Review Summary: Duane Denison, Mike Patton and John Stanier put together a record of Native American songs and pull it off admirably in arguably the best Tomahawk to date.
Anyone familiar with Mike Patton and his various projects knows that he can get a little crazy. In the last couple of years, he has released everything from pop music (albeit Patton-esque pop music) to a spastic tribute to cartoon music. In this decade, he's worked with everyone from avant-garde wacko John Zorn
to Norah Jones
drummer Dave Lombardo to Bjork
to math-metal pioneers The Dillinger Escape Plan
, just to name a few. He runs a record label (Ipecac) that is home to such diverse acts as Isis
, The Locust
, and he's a full-time member of more bands than just about anyone else in music.
is Patton's project with ex-Jesus Lizard
guitarist Duane Denison and ex-Helmet
and current Battles
drummer John Stanier. Ex-Cows
bassist Kevin Rutmanis was also involved in the band for the period of their first two albums, Tomahawk
and Mit Gas
. With these two records, Tomahawk proved themselves to be exceptional at producing quality modern rock with a few added bells and whistles. Tomahawk are one of Patton's more accessible groups, and that is undoubtedly due to the fact that Tomahawk is actually more Duane Denison's project than it is Patton's, though to say that Patton takes a backseat would be a gross misrepresentation of his role. So why all the background on Patton when it's really Denison's project? Mainly because it's important to note his growing influence on Tomahawk
since their inception. The group's last album, Mit Gas
, had Patton's exerting a greater presence on its 11 tracks than he did on its predecessor, which led to a more noisy and layered take on the group's already unique brand of modern rock.
Just how much influence Patton has had on this record is extremely debatable. While his presence is a vital part of the group's sound, the album's 13 cuts feel like a natural progression for Tomahawk, with each group member taking a more equal role in the ideas of each track while the record still feels like it's Duane's project. That's not to say that Anonymous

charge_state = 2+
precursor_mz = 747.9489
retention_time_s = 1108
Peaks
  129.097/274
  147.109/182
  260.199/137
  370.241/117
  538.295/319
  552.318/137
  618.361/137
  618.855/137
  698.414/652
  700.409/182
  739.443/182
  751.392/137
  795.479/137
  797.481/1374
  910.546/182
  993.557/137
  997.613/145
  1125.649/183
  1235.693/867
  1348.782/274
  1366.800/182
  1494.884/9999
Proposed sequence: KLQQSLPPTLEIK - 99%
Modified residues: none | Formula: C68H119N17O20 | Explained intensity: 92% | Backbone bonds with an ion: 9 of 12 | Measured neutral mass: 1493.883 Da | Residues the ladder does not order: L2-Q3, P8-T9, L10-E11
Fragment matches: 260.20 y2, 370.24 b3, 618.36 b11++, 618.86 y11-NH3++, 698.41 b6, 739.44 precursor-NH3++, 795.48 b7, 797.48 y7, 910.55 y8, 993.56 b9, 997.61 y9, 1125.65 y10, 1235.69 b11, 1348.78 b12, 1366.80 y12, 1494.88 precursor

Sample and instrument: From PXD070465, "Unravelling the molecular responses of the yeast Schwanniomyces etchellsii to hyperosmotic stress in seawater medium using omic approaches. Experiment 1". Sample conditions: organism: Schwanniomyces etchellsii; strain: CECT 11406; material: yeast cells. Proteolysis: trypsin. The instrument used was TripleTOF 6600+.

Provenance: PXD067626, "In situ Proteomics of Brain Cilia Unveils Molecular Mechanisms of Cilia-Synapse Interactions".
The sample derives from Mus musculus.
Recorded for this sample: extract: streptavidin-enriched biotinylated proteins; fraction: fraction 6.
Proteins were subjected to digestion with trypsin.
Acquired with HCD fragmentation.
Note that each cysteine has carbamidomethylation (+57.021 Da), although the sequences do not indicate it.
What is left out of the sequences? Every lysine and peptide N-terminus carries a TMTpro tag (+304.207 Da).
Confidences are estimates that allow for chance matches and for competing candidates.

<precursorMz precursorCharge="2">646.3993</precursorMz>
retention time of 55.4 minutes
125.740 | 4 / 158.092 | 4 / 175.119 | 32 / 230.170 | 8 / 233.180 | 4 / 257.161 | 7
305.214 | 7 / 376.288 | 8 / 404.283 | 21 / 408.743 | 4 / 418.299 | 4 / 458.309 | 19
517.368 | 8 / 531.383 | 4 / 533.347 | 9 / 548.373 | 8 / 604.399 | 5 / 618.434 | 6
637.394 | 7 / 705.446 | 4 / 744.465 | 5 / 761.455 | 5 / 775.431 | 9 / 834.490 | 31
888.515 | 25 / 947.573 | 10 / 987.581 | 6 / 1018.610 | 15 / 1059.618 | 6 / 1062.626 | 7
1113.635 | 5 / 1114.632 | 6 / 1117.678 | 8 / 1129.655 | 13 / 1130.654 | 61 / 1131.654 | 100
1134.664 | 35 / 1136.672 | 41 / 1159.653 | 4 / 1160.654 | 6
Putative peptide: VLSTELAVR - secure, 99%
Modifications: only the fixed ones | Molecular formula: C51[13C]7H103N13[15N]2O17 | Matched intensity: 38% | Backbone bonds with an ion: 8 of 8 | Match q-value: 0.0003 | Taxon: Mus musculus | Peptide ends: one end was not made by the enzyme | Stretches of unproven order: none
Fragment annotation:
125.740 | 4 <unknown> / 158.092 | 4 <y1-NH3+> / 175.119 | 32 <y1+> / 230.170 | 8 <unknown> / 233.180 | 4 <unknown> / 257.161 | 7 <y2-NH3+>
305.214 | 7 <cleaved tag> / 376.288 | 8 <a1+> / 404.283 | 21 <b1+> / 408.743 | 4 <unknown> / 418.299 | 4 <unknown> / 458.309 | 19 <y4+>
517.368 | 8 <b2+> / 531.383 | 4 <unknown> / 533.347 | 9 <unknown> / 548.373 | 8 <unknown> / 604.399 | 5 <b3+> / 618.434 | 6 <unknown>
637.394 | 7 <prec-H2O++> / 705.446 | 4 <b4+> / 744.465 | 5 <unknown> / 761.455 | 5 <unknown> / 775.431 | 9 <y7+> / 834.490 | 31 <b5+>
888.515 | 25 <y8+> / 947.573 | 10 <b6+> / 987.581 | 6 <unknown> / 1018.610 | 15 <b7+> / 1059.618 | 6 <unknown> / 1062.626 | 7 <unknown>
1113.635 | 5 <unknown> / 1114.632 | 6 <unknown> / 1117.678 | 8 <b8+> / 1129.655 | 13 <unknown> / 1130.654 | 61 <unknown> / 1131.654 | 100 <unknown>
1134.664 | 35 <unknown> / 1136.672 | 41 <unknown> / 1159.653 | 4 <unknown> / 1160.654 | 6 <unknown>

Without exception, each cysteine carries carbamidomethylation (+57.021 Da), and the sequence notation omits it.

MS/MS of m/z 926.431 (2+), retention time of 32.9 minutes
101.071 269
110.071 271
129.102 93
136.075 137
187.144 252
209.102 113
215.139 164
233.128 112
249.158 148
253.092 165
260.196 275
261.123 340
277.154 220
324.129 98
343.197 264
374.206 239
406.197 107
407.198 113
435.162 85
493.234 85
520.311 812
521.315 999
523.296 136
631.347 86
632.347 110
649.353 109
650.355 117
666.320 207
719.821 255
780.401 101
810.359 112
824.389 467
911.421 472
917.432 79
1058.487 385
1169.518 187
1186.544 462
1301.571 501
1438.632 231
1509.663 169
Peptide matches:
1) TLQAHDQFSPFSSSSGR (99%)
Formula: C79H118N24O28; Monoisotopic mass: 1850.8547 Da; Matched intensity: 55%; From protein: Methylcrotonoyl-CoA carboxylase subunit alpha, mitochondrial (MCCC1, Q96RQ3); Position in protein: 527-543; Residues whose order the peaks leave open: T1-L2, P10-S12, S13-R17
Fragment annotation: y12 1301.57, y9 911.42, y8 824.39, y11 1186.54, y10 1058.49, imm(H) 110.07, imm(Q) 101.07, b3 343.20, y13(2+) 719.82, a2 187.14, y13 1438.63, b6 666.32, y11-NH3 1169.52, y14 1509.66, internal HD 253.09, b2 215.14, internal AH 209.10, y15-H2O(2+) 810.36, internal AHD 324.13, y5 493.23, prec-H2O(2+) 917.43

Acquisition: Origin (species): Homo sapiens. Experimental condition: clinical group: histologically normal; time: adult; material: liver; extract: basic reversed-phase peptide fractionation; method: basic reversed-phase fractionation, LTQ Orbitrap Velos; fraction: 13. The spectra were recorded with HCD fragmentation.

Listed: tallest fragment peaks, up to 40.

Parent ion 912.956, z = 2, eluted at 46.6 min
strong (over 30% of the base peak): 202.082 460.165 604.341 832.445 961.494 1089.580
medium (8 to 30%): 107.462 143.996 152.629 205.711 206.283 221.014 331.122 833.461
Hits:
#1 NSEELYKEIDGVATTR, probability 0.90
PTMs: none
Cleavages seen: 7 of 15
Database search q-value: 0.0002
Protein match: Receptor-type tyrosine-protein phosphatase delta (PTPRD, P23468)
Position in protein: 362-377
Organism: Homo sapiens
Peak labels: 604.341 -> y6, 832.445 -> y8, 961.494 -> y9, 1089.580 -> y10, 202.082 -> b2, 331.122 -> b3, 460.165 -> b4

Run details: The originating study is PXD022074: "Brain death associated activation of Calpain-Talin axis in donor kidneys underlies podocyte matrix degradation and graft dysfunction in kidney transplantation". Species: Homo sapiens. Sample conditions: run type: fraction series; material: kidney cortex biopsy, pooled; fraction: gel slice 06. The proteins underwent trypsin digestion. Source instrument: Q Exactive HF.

' ideas are predictable, or even to be expected. No, this is true progression; advancing the band's vision while not forsaking the past and always keeping the listener guessing.
is a very conceptually interesting release; each of its 13 songs are reinterpreted versions of some of the darker, more obscure instances of Native American tribal music discovered in early 20th century books that Denison found in his research for the album. The record's title references those who contributed to each song throughout history but have remained uncredited. Denison really seems to have done his homework with the songs, as each one sounds very much as you'd expect Native American music to sound, all while being heavily Tomahawk-flavoured. Vocally, Patton is up to his usual eclectic tricks and he adds tasteful samples on a number of Anonymous
' tunes. It's tempting to say that Denison's guitar work is the real highlight of the album due to his varied and unique presence on every single song, but truthfully, of the band's three members, there are no standouts. Tracks such as "Song of Victory" show that the band are certainly not beginners and are not afraid to throw in some crazy rhythms to make songs interesting. In any case, Denison's guitar is seriously riveting and just as, if not more interesting than his work on Tomahawk
and Mit Gas
. John Stanier's drumming is typically powerful and complements the arrangements to perfection. His approach captures the tribal feel of the songs and he is extremely precise without exception.
Opener "War Song" sounds like it could have been extracted from the Fantomas release Delirium Cordia
and ends with a well-placed rain sample. "War Song" is followed by the first of a pair, "Mescal Rite 1", which sounds like a more aggressive song that could have come from the Pocahontas
soundtrack. "Red Fox" is probably the most reminiscent of earlier Tomahawk material and features a dark, hard rocking but spacey atmosphere (previously seen in tracks such as "Captain Midnight") with some deep vocals from Patton, as well as Denison's incredible guitar, which switches between heavily distorted power chords and precise clean doubling of Patton's vocal melody. Stanier's presence is also vital, contributing to the tribal feel with some hard-hitting but atmospheric drum sounds. "Cradle Song" is quite possibly the creepiest lullaby type track ever recorded (with the exception of the Fantomas' take on the Rosemary's Baby
theme), while "Antelope Ceremony" is about as much fun as is humanly possible. Closer "Long Long Weary Day" is a solo Denison piece that doesn't sound like the rest of the record, but nonetheless makes for a very pleasant finishing track.
cements Tomahawk's position as one of the most interesting rock bands of the decade and is arguably their best release to date. While some fans may prefer the group's earlier work, Anonymous
is a far more unique record and Tomahawk are to be applauded for trying something so different and pulling it off so well. Much like Stanier's other notable release of the year; Battles' Mirrored
is truly a record with very few peers. One can only hope that the band continues their level of quality and originality and don't fall into the trap of repeating themselves as Patton's Fantomas did with their last release. As it is, the various members of Tomahawk can safely consider Anonymous
to be one of the best records that any of them have ever been involved in.
Highly unique sound
Fantastic performance from all members
Great variation of songs that stick to the album's theme
Less accessible than previous efforts
If you don't like one song, you probably won't like the rest
Final Rating: 4/5